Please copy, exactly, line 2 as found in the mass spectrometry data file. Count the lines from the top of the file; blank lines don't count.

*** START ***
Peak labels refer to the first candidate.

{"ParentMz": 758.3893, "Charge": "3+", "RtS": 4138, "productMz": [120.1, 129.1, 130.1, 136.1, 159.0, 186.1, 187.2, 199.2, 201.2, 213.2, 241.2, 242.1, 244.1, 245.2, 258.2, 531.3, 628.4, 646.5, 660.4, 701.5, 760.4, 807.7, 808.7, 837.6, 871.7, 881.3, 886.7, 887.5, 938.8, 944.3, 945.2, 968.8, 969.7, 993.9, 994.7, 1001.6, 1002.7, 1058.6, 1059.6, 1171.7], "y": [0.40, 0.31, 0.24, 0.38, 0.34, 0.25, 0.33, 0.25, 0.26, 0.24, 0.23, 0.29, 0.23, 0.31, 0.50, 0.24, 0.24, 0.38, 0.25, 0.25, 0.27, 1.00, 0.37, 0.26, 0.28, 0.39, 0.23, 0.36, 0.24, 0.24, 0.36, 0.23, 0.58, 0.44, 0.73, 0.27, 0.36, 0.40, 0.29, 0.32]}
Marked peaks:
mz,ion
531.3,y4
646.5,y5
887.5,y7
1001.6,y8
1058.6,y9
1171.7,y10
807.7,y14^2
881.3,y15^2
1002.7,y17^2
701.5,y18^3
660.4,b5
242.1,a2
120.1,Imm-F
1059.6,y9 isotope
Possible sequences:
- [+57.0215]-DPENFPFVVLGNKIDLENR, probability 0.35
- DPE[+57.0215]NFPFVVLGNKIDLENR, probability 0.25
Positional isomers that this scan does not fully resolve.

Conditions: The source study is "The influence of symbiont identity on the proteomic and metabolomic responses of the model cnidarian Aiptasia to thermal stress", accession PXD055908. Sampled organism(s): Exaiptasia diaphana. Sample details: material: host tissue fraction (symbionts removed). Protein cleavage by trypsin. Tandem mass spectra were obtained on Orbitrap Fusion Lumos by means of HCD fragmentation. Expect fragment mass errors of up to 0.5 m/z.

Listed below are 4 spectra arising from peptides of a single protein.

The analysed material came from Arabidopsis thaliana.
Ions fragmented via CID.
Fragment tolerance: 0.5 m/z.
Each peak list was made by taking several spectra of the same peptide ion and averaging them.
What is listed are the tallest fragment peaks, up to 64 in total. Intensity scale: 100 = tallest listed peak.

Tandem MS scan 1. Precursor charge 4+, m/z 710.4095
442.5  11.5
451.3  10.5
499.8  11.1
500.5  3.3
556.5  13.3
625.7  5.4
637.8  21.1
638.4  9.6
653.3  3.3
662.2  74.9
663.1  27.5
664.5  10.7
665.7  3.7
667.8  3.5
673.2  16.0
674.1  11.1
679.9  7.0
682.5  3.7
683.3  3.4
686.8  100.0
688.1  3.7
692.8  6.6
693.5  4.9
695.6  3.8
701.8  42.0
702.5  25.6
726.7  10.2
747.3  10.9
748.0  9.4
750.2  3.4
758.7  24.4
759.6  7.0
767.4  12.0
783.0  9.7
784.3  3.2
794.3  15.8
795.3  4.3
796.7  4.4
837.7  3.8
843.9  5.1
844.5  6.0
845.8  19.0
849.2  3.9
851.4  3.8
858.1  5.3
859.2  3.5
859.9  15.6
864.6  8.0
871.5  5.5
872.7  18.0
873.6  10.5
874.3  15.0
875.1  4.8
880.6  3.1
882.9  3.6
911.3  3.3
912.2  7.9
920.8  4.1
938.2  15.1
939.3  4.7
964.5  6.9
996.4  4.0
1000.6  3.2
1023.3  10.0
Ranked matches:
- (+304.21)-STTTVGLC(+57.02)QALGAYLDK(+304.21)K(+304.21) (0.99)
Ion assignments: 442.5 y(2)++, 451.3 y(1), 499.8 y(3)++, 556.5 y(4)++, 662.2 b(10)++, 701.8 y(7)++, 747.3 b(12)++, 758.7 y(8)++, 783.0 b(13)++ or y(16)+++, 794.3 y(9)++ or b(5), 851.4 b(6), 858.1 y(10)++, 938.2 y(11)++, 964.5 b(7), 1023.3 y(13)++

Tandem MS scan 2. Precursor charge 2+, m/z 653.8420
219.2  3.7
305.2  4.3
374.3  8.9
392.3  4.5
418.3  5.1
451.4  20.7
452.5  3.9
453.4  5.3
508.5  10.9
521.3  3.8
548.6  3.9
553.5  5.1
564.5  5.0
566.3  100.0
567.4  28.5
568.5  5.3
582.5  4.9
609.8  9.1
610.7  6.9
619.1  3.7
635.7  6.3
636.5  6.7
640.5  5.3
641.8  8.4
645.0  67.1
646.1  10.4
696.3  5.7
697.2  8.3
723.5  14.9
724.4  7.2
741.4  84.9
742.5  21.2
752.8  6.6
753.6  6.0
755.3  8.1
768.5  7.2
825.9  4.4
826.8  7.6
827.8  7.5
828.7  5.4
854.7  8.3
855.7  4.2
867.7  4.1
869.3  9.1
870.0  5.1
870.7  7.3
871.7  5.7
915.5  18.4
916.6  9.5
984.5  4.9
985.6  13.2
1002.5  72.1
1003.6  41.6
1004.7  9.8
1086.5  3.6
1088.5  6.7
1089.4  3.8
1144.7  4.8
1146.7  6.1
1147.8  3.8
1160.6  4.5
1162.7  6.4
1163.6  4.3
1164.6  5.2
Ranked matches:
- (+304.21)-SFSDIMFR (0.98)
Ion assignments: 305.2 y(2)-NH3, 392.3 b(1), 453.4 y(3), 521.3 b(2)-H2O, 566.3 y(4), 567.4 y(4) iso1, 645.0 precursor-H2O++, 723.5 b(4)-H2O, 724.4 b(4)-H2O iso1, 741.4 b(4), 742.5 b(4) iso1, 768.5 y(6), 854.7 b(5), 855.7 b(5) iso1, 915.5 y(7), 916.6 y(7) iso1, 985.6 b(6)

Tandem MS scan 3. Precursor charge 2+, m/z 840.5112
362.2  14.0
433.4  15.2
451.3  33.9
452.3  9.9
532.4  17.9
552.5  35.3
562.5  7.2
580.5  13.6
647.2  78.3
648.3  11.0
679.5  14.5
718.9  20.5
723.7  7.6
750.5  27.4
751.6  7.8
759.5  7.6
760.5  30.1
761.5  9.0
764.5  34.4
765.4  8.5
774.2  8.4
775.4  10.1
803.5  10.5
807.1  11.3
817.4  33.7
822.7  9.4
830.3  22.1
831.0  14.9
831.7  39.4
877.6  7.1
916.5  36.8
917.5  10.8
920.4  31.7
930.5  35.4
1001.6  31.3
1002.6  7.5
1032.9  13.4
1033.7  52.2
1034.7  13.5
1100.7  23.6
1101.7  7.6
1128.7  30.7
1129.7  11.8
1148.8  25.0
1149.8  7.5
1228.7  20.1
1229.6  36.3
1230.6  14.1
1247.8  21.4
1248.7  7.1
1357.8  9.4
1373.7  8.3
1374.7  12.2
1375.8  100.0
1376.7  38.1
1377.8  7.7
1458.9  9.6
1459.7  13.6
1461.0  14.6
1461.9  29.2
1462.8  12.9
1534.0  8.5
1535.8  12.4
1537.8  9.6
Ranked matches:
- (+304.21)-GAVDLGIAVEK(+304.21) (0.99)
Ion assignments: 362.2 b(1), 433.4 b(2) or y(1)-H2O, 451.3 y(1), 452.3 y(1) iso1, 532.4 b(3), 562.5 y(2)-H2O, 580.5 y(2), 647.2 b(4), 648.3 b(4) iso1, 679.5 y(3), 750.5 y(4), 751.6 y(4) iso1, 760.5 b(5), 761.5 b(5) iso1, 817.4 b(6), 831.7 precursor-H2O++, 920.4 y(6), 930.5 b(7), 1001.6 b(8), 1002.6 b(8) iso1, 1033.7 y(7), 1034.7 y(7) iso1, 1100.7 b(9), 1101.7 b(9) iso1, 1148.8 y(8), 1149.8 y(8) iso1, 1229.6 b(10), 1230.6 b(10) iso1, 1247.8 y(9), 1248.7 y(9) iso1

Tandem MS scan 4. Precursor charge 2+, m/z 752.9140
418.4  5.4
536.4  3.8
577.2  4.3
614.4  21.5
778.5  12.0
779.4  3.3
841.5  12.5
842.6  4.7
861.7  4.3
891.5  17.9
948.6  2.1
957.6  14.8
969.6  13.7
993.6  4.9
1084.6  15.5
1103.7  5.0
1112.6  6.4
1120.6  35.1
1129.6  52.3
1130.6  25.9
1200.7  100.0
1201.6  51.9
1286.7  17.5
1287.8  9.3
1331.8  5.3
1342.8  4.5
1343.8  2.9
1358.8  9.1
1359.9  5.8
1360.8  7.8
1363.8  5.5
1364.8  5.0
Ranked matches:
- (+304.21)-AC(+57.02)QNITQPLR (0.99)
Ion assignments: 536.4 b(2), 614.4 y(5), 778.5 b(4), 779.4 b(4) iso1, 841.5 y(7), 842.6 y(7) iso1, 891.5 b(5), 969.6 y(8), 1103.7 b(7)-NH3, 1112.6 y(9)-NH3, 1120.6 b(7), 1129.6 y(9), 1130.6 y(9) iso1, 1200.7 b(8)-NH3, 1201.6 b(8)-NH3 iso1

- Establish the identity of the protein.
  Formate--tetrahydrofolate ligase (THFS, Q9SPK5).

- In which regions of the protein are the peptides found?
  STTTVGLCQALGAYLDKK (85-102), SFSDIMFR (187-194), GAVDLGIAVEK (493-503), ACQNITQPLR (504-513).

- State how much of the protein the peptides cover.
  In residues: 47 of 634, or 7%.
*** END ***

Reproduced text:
{"ParentMz": 758.3893, "Charge": "3+", "RtS": 4138, "productMz": [120.1, 129.1, 130.1, 136.1, 159.0, 186.1, 187.2, 199.2, 201.2, 213.2, 241.2, 242.1, 244.1, 245.2, 258.2, 531.3, 628.4, 646.5, 660.4, 701.5, 760.4, 807.7, 808.7, 837.6, 871.7, 881.3, 886.7, 887.5, 938.8, 944.3, 945.2, 968.8, 969.7, 993.9, 994.7, 1001.6, 1002.7, 1058.6, 1059.6, 1171.7], "y": [0.40, 0.31, 0.24, 0.38, 0.34, 0.25, 0.33, 0.25, 0.26, 0.24, 0.23, 0.29, 0.23, 0.31, 0.50, 0.24, 0.24, 0.38, 0.25, 0.25, 0.27, 1.00, 0.37, 0.26, 0.28, 0.39, 0.23, 0.36, 0.24, 0.24, 0.36, 0.23, 0.58, 0.44, 0.73, 0.27, 0.36, 0.40, 0.29, 0.32]}